IIFCC Projects

The IIFCC’s main project is the Rainbow Community Gardens which began in the spring of 2008 at the University of Manitoba student garden and the St. Norbert community garden sites with support from the Knox Church, University of Manitoba, Food Matters Manitoba, St. Norbert Foundation, Heifer International and other local organizations.

Rainbow Community Gardens is a community-based project started by a group of new immigrant and refugee families from 14 different countries with goal to create access to local organic fresh and nutritious produce for their own, while contributing to the beautification of the city of Winnipeg. We have started growing local but also vegetables from our home countries in the Winnipeg area since 2008. In addition to vegetables that are common in Manitoba, we are growing crops that many Canadians have never heard of or seen before.  We grow vegetables for own families and to sell the extra at Central Park Market and other farmers’ markets in downtown Winnipeg. Immigrants and refugees from Africa, the Middle East and Central Asia find that many of the vegetable and grain crops they are familiar with and would eat regularly are not grown in Manitoba. They are left buying over-priced, not fresh tropical produce that has been imported by specialty stores.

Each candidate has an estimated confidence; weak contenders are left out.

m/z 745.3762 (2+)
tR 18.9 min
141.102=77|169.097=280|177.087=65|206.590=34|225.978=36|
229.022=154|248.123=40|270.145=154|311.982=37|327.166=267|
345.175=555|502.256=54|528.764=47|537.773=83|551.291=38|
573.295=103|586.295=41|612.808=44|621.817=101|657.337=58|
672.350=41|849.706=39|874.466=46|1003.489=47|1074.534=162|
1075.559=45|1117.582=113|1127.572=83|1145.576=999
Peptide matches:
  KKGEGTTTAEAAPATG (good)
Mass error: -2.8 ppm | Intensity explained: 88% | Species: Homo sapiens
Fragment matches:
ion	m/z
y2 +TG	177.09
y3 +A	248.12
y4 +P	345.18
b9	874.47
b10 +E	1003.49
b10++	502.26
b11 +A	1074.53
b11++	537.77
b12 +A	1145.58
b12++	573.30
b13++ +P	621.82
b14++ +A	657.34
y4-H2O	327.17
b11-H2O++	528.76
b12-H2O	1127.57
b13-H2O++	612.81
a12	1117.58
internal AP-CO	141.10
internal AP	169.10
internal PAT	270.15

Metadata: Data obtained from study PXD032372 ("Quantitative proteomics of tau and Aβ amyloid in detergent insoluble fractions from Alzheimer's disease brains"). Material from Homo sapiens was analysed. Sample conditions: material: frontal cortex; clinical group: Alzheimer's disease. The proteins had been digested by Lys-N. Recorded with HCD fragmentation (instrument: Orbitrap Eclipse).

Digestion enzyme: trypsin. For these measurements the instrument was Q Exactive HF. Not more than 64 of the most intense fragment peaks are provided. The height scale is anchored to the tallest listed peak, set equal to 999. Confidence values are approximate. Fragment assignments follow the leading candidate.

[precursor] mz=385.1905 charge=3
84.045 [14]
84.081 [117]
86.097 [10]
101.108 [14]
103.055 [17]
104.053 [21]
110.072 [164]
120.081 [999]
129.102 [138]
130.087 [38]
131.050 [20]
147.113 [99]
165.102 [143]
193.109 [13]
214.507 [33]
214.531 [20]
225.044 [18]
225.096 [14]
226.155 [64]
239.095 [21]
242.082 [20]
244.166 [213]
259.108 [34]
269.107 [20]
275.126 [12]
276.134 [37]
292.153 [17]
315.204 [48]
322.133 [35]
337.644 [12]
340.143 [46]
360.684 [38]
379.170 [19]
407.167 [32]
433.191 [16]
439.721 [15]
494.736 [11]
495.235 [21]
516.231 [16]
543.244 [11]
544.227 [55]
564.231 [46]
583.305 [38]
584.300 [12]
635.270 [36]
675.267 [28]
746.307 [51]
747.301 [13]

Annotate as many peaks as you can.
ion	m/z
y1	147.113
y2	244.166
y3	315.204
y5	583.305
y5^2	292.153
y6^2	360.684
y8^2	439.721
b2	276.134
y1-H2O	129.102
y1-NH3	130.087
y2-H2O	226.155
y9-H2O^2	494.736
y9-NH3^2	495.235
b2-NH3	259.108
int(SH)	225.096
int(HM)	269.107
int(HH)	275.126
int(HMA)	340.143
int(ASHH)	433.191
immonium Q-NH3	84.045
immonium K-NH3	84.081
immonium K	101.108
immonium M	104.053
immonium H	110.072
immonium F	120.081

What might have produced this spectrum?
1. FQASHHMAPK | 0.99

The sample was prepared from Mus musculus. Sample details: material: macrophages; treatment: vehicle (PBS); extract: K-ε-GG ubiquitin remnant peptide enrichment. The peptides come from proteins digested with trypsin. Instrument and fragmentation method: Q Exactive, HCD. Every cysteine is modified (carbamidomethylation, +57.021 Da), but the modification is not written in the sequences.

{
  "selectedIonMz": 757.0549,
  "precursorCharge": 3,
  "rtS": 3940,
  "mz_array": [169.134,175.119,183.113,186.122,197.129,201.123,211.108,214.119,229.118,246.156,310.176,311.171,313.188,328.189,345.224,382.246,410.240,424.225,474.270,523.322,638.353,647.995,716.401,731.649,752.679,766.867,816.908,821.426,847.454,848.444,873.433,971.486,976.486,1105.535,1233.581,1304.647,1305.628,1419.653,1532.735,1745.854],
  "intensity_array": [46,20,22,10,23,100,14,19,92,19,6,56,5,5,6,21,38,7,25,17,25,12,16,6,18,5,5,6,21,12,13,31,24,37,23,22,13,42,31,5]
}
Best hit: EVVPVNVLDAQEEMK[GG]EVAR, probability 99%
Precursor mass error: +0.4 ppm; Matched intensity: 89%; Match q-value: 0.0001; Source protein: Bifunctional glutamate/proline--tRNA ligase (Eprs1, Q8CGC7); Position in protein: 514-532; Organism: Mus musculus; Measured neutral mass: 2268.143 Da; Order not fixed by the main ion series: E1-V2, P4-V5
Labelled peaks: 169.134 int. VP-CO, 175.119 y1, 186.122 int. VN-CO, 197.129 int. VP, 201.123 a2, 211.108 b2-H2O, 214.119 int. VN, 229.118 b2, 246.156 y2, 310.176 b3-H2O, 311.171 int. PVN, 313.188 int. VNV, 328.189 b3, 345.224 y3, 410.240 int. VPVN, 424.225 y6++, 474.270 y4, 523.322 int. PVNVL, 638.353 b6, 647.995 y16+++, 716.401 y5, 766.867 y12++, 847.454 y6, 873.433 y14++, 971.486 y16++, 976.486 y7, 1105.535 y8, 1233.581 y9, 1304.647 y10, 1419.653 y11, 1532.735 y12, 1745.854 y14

Our Cooperative (IIFCC) has been addressing this problem by promoting the growing of culturally appropriate, healthy tropical vegetables right here in Manitoba. This is important given the increased risk of health concerns for populations that are unable to find wholesome food that is affordable and culturally appropriate. Finally, through the Rainbow Community Gardens, new immigrants and refugee families are learning Canadian basic life skills, practicing English language, building community, connecting with others and contributing to a vibrant Manitoba. Many of our member participants, men and women who had been through incredible atrocities in their home countries, and who have been suffering from  aftermath, have found the gardens  as an ideal place where to exteriorise their moral and spiritual pains, by sharing it with their peer gardeners. In other words, we use the garden space as a food production place but also as a healing site. We strongly believe that the vegetables we are producing are important to Manitoba agriculture as the number of people from Africa, the Middle East and Central Asia continues to increase and the vegetables prices too. Currently, there are 148 new immigrants and refugee families from 23 different nationalities actively involved in the Rainbow community gardens. There are 72 families on a waiting list for the 2014 growing season, due to the lack of gardening space available.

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